Even taking into account the presumption provided for in s 2(2) of ESTA, I am not persuaded that the high court was correct to conclude that the onus was not discharged. I accept that the evidence presented by the appellant may be lacking in cogency. It is certainly open to criticism, inasmuch as it is not apparent upon what basis the appellant is able to assert an interpretation of the objective evidence.
Quite possibly that might only fall within the province of an expert in conveyancing or in town planning. There is, however, the evidence that urban development had occurred over a protracted period and that the land in question in this application had been encircled by such urban development since 1991.
These are factual averments with which the first respondent did not join issue, notwithstanding that she sought to rely upon the interrelationship between ESTA and PIE.
In the absence of challenge they ought to have been accepted. These averments, read together with the objective evidence, establish a balance of probability in favour of finding that s 2(1)(b) of ESTA does not apply. In the circumstances the high court erred in finding that the appellant did not discharge the onus of establishing that ESTA does not apply.
 The high court found that the first respondent was not an unlawful occupier, as required for an order of eviction in terms of PIE. It made this finding on the basis that the period of notice given to the first respondent to vacate the property was not a reasonable period.
 The high court’s reasoning on this aspect is difficult to follow. It accepts that prior to notice being given the appellant entered into discussions with the first respondent regarding her continued occupation of the property. It accepted that in these discussions the appellant signified that he was prepared to arrange alternative accommodation for the first respondent. Yet, these interactions, the time that elapsed from then to when formal written notice to vacate was given, and the period that elapsed from the end of the period of notice to the issuing of legal proceedings were not taken into consideration.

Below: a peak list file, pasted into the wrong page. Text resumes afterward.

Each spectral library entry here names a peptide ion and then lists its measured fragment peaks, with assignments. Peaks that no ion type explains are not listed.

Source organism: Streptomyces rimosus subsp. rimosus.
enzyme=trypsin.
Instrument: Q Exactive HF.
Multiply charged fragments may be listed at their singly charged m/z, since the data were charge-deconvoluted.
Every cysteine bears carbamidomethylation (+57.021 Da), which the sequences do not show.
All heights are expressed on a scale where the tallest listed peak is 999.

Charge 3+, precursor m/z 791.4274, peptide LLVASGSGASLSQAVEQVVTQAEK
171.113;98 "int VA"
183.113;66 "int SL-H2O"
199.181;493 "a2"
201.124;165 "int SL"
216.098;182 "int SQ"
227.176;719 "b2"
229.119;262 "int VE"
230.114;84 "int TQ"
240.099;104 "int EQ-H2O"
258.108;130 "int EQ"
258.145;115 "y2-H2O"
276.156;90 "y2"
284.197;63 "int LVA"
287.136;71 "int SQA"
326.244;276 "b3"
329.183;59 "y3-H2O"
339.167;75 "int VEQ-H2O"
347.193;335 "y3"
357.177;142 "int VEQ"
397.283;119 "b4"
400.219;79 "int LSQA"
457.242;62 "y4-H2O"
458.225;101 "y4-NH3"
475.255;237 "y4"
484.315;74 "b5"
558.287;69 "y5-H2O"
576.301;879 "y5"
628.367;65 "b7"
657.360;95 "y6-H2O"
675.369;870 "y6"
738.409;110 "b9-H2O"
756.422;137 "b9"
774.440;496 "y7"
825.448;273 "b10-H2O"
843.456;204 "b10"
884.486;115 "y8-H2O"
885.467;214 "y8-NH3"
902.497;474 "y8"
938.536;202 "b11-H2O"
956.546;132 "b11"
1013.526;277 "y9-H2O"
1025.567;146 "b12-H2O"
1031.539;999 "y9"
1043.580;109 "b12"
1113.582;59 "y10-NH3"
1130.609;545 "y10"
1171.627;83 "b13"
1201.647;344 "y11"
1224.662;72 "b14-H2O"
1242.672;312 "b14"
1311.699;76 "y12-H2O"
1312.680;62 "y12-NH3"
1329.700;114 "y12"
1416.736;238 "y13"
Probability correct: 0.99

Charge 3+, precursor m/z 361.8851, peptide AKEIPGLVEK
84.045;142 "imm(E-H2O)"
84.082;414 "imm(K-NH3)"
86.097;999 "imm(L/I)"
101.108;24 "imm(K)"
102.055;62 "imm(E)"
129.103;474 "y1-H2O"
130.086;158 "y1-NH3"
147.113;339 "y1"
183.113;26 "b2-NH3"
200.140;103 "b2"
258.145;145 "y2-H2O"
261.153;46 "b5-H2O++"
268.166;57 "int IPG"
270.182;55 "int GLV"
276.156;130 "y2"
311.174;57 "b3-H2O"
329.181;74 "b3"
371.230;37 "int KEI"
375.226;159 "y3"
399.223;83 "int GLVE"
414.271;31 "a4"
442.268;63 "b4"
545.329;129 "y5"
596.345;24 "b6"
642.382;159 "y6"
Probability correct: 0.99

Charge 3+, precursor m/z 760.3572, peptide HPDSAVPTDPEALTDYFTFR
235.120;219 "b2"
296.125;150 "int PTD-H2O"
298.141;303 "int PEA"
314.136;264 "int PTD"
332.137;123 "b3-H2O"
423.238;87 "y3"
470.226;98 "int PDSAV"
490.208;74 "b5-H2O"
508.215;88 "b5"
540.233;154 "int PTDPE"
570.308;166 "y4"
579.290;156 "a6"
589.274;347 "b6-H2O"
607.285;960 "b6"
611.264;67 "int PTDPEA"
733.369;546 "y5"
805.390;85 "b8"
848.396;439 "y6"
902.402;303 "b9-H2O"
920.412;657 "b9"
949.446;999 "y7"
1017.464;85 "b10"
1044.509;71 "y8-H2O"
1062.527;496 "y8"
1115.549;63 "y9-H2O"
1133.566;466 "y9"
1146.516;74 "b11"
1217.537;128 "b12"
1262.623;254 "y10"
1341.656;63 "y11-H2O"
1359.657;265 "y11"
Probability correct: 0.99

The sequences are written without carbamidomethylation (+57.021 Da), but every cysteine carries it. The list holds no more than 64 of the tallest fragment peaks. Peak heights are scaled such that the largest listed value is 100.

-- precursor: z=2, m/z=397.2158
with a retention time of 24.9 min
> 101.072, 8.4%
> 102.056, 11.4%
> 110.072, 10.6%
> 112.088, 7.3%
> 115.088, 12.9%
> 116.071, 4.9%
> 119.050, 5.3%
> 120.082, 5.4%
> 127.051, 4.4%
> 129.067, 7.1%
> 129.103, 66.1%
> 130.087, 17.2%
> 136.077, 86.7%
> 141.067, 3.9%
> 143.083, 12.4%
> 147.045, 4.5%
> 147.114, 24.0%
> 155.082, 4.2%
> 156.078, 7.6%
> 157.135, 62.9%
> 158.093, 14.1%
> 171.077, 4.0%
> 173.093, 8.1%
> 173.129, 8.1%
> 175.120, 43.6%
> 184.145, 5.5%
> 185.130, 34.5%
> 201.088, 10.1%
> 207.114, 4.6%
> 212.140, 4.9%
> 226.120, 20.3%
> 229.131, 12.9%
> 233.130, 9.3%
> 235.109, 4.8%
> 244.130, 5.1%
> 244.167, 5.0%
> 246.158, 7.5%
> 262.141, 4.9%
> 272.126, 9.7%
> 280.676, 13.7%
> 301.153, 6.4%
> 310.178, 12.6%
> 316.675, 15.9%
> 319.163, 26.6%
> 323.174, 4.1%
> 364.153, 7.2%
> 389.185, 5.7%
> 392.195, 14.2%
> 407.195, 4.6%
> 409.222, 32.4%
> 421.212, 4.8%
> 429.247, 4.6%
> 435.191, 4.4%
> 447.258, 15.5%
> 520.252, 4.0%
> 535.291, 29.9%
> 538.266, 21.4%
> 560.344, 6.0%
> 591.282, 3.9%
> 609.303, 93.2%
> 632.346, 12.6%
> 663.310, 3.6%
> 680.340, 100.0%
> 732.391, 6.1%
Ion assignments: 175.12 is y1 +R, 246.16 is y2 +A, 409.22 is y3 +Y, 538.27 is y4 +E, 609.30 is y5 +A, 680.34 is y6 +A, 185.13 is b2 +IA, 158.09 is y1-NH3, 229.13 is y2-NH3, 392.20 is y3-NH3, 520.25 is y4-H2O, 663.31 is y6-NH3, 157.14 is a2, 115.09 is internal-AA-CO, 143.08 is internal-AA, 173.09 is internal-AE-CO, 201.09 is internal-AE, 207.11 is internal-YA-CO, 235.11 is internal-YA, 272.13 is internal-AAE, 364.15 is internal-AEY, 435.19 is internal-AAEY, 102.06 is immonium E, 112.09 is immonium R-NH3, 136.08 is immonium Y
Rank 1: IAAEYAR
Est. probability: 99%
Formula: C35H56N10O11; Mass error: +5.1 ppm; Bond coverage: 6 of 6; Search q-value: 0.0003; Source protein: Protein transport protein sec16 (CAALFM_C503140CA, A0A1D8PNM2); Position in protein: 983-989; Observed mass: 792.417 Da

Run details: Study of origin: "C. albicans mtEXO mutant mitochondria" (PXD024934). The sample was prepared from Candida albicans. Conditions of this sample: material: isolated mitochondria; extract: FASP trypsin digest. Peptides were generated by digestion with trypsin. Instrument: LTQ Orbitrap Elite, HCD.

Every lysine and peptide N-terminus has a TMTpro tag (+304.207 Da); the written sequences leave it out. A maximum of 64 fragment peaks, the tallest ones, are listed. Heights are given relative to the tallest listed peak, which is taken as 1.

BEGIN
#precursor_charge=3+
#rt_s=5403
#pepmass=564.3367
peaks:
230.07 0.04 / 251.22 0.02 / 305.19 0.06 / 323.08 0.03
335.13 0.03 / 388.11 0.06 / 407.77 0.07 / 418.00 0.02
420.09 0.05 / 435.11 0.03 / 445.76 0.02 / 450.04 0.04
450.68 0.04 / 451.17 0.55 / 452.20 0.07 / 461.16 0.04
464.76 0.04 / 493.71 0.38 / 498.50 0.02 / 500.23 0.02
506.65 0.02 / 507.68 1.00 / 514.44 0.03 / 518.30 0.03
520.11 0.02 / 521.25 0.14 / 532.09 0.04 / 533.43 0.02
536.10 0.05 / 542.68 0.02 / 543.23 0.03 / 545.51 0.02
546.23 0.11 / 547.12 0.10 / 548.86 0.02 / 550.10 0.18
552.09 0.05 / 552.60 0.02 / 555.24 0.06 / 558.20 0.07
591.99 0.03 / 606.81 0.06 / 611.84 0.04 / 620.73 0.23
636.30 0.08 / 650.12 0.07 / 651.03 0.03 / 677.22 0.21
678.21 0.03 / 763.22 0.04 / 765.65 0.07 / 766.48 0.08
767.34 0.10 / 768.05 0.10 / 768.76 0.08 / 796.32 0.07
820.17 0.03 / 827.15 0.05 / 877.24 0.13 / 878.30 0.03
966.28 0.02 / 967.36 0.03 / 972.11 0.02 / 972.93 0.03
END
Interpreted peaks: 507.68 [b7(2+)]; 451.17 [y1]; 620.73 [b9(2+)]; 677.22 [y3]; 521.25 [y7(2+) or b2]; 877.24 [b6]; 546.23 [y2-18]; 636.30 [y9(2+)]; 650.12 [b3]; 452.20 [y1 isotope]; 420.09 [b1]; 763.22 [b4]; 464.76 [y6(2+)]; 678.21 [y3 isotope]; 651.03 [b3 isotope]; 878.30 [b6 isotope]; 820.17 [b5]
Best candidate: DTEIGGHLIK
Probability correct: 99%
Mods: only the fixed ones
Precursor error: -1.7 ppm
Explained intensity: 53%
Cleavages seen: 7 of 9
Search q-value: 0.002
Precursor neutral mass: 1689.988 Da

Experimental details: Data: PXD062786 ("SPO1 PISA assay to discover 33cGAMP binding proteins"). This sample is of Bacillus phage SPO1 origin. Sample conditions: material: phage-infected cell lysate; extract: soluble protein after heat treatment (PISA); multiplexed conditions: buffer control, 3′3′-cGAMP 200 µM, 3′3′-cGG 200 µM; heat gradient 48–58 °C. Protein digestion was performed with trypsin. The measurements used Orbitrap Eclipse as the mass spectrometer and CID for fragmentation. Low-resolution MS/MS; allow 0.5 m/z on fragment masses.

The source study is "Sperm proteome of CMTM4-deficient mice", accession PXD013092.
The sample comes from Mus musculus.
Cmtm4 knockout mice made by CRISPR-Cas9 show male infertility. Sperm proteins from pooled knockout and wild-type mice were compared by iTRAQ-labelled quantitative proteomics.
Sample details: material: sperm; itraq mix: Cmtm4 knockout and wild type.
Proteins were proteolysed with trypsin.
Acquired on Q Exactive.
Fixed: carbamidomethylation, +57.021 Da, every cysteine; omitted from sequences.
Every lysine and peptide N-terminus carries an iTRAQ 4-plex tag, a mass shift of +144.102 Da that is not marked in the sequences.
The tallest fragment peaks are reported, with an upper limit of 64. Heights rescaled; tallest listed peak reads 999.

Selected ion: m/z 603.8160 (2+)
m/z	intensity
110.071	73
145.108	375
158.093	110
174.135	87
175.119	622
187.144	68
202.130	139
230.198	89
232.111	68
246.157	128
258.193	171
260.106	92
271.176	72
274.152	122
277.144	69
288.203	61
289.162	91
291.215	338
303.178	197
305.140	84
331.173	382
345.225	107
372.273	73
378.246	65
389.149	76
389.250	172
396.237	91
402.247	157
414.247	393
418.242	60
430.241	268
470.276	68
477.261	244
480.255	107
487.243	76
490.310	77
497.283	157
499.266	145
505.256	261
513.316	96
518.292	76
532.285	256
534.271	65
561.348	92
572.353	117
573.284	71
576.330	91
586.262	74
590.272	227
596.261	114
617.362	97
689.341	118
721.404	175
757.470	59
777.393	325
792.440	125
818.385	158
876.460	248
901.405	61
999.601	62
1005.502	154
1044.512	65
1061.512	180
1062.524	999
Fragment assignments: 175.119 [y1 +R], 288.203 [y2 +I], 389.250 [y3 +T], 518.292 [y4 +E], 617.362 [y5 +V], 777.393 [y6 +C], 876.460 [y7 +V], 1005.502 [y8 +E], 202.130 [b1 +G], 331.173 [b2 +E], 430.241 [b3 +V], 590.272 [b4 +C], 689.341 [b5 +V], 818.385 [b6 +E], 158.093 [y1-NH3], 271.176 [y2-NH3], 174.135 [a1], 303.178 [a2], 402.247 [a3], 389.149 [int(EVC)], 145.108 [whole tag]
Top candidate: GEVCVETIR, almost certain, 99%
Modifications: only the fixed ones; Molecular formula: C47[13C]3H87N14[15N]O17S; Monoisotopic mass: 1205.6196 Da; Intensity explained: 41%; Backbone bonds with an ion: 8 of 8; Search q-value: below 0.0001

In my view, the high court approached the issue upon an incorrect basis. The appellant signalled, clearly and unequivocally, his intention to terminate the first respondent’s right to occupy the property. He withdrew his consent for first respondent’s continued occupation. Accepting, for the sake of argument, that he was entitled to do so, the time period within which to vacate is relevant only to the granting of an eviction order in those circumstances. If the period is a reasonable one, then the owner may approach a court for an eviction order. The occupation is rendered unlawful by the termination of the right of occupation, since it is such notice which withdraws the express or tacit consent to occupy.
The oral life-right
 In resisting the eviction order the first respondent asserted ‘[an]other right in law to occupy the land’, namely an oral right of occupation of the property for life, conferred upon her and her late husband by a previous owner of the property. She explained that her husband had worked for a previous owner, Mr Ince. Mr Rack, a subsequent owner, had expressly agreed that she and her husband would be entitled to live in the house upon the property for the rest of their lives.